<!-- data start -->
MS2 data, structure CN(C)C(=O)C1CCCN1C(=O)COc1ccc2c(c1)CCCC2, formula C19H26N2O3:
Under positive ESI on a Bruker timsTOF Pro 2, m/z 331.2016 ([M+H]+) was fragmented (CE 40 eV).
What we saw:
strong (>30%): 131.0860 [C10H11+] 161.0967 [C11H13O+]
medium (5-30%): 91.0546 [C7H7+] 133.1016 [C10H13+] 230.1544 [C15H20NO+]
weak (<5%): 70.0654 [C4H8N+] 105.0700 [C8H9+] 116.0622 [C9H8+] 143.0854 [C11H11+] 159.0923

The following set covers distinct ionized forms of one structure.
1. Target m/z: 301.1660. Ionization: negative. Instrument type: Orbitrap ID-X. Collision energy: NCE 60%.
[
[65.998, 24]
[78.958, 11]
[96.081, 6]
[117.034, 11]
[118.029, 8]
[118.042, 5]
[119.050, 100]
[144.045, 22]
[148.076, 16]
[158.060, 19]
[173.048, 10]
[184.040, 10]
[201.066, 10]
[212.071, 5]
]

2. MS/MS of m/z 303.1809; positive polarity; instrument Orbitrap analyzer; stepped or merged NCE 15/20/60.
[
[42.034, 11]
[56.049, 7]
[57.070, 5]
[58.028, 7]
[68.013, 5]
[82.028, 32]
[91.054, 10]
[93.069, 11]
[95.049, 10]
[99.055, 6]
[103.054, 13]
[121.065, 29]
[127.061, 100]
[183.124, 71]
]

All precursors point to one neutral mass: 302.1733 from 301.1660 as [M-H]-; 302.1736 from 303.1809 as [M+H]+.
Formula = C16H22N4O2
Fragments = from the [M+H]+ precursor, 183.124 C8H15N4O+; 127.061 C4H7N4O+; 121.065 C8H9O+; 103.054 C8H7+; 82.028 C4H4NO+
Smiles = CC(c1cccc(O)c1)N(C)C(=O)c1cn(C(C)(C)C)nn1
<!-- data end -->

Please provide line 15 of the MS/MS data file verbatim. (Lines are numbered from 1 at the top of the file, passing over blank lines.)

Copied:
[118.042, 5]